Friars Goose Crossing

Where is it?

It's a River Tyne crossing, part of the large planned urban motorway network for the Tyneside area.

OK, tell me about the story then.

Well, the background story can be found in the "Tyne Side Story" feature.

However, this is one of the least well-known routes in the planned system - indeed we haven't so far been able to find any mention of the crossing prior to 1972, which when you bear in mind that the entire system was cancelled in 1975 doesn't give it much chance to appear in too many places!

No, I suppose not.

Rather oddly, however, it does show up in one or two road atlases from the early 1970s. Unfortunately, it's usually very, very badly mapped...

Right. So I guess it's bemused quite a number of people?

Certainly so - even some of the members of SABRE have been confused by it.

What's the real story then?

As anyone with a map of the area handy could tell you, there's not very many Tyne crossings. Most of those crossings are to a low standard - even the famous Tyne Bridge is only single carriageway, though granted it is two lanes in each direction.

The Friars Goose Crossing was meant to assist in solving that problem, and indeed was intended to become one of the major routes into Newcastle city centre from the south - with a little help from one or two of its friends.

I notice it's called "Crossing", not "Motorway". Are you sure it should be here?

To be fair, I can't be certain whether it was to be under motorway regulations or not. What I can say for certain is that it was planned to be a dual carriageway with three lanes in each direction, met motorways at both ends and given that Tyneside was very keen on its motorway network, I'd say that the balance of probabilities lean towards the motorway side.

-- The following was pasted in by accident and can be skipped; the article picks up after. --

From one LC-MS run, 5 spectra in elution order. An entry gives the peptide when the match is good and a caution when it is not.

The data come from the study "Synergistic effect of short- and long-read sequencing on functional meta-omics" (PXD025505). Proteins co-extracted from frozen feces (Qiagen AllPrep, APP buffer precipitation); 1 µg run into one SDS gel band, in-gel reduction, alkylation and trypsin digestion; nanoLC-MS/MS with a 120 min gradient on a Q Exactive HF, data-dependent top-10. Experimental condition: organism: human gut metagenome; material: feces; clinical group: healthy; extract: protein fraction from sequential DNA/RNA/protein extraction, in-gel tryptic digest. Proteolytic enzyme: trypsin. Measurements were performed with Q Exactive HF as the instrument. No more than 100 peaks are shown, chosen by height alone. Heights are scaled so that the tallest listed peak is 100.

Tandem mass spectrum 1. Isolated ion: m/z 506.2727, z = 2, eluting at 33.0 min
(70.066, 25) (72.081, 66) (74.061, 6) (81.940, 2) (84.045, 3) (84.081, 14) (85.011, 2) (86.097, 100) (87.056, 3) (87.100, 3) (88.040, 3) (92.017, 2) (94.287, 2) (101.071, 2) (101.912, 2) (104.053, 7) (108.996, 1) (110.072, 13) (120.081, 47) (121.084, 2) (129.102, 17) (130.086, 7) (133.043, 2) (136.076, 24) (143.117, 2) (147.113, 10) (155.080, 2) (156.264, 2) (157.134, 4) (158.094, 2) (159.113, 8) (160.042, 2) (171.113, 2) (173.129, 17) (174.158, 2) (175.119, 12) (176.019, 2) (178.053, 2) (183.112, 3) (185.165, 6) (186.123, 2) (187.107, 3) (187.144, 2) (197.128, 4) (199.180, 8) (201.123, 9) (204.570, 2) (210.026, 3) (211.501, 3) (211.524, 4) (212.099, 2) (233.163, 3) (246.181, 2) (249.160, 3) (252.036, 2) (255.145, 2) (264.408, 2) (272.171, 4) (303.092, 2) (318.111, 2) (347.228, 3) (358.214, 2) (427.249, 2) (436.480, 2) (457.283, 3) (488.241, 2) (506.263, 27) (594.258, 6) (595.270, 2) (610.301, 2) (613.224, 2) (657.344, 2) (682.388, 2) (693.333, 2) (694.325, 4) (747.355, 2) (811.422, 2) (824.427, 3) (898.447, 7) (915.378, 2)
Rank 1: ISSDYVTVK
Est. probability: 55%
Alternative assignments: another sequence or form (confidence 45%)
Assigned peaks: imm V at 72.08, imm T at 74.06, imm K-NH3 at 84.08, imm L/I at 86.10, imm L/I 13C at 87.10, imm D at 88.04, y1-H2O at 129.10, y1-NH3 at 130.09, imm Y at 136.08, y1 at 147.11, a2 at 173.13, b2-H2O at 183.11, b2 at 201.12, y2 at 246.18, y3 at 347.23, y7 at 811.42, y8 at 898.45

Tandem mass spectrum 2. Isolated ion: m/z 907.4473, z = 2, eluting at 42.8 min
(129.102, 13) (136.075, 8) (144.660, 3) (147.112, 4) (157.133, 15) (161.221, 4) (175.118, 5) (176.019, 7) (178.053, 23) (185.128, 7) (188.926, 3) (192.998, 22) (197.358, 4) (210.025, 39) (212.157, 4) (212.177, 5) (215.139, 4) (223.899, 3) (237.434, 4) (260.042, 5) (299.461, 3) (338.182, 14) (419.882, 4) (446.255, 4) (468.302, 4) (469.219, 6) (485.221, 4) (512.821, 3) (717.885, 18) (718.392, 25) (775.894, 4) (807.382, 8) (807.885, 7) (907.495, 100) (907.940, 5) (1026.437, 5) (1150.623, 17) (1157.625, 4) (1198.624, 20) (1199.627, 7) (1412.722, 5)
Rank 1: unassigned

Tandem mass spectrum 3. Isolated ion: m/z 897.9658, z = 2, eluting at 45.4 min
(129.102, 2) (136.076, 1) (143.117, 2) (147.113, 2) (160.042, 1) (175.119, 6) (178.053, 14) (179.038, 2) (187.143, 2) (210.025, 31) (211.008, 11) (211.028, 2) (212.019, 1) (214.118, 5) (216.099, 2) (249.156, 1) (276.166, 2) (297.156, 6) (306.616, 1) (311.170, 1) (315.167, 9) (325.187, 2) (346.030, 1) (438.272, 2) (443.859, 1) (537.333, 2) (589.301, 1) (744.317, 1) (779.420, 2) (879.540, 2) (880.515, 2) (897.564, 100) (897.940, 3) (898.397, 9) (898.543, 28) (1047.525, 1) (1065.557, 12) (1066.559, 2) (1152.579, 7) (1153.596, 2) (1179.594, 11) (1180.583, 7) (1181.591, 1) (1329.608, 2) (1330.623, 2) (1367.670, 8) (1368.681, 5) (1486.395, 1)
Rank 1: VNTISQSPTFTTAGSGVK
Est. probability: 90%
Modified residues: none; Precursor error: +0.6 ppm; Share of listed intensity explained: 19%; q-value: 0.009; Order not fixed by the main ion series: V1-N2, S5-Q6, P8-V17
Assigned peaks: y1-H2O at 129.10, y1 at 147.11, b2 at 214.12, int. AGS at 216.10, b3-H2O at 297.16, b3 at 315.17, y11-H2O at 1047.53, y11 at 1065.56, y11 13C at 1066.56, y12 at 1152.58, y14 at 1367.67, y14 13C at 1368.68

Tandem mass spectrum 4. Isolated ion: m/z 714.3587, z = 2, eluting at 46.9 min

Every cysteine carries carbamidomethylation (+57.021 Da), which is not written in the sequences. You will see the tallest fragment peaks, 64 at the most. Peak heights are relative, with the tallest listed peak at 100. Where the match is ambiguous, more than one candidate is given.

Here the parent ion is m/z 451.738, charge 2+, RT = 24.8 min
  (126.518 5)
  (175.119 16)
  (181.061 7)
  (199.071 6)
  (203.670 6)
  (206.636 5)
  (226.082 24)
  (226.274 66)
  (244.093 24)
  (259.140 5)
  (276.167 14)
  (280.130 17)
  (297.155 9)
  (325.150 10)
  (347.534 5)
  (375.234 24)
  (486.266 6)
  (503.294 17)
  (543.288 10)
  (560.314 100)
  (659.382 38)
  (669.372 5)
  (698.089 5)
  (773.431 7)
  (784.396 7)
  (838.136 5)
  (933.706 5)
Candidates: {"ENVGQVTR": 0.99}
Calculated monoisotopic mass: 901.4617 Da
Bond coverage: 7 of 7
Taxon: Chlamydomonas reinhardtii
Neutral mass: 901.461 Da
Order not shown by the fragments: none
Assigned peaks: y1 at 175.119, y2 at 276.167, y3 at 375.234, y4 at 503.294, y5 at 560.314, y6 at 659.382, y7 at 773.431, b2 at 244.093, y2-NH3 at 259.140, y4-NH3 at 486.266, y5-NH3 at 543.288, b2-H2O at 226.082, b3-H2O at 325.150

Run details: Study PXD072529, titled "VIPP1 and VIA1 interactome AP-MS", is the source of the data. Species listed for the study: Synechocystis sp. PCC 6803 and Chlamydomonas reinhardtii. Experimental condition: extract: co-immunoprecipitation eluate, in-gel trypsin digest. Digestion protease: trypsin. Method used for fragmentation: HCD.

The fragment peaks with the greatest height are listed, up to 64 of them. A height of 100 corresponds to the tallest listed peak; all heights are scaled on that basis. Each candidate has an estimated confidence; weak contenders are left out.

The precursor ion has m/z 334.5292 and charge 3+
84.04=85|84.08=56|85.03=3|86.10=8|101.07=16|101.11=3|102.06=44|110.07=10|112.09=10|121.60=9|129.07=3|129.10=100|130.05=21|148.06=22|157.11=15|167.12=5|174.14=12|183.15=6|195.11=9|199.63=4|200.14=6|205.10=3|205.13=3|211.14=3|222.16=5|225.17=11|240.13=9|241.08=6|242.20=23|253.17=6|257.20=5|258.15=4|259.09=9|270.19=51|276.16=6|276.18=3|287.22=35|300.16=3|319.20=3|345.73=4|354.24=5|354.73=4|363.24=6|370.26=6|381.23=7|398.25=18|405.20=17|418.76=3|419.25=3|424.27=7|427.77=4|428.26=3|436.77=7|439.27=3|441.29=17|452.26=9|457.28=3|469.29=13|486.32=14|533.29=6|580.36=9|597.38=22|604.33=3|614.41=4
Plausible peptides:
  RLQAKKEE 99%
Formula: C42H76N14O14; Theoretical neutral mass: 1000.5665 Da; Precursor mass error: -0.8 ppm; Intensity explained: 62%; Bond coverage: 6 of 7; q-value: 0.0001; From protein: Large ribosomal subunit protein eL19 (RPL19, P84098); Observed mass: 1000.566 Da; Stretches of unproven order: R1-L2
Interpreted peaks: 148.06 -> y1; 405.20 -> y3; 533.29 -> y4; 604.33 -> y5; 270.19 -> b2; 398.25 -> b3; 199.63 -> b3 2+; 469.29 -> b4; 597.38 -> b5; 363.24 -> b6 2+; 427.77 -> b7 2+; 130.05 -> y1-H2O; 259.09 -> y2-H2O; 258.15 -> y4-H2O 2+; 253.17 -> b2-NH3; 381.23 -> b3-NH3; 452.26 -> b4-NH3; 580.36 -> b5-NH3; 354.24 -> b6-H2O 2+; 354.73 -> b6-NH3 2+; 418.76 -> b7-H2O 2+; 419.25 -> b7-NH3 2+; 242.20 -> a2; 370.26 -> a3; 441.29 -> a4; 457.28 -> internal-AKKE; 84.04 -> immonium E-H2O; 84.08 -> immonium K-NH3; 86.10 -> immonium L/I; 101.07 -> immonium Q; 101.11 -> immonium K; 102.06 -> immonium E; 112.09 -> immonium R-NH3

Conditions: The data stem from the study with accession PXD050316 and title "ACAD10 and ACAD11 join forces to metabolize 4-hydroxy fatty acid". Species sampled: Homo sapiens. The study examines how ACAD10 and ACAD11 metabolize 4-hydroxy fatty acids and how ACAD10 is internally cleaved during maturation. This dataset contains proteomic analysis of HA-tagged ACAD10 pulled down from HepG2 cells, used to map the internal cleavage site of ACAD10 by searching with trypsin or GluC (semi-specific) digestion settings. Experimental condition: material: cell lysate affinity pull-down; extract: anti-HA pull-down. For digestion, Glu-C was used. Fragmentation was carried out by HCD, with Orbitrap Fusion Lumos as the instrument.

OK, so where would it have gone?

It would have started at the end of the Shields Road Motorway - in that nice gap just to the south of the roundabout between Union Road and Millers Road. It would have then followed Union Road and Allendale Road southwards. If you follow the route on aerial photos, you can see the large gap just to the west of the B1314 - a gap nicely wide enough for a motorway to fit into.

Allendale Road then comes to a crashing halt on Walker Road (A186), but again if you look at the aerial photo, it's blindingly obvious that there's a gap straight ahead to the side of the river. This is the site of the Friars Goose Bridge itself.

Very interesting! However, I spot a problem ahead.

Don't worry, I'm way ahead of you. Crossing the river to the Gateshead side, we come across some modern development over the route, which would have turned south-east at this point, with a short spur running to the junction of the "other" Shields Road (the Gateshead version) and the A184 Felling Bypass.

We lose the route again under some modern housing, before it becomes obvious once again at the enormous junction between Kirkwood Gardens, A195 Lingey Lane and the A184, where it follows A195 southwards (again with quite obvious gaps) until you finally reach the end of the route - at otherwise uttely unremarkable junction between the A194(M) and the A195.

From this point it should be obvious that it was intended to make this the major route into Newcastle from the south, bypassing Gateshead in its entirety before dropping people on the East-West Motorway for access to car parks, or to head north via the old A1.

Can you show the route to me?

Yes, I can.

Can I comment on this motorway?

Of course! Contact me and I'll put them here!

Have any other visitors commented?

Not at present, they haven't.

Friars Goose Crossing






4 miles

6 km





Map Links:

Might Have Been Map

See Also:

Tyne Side Story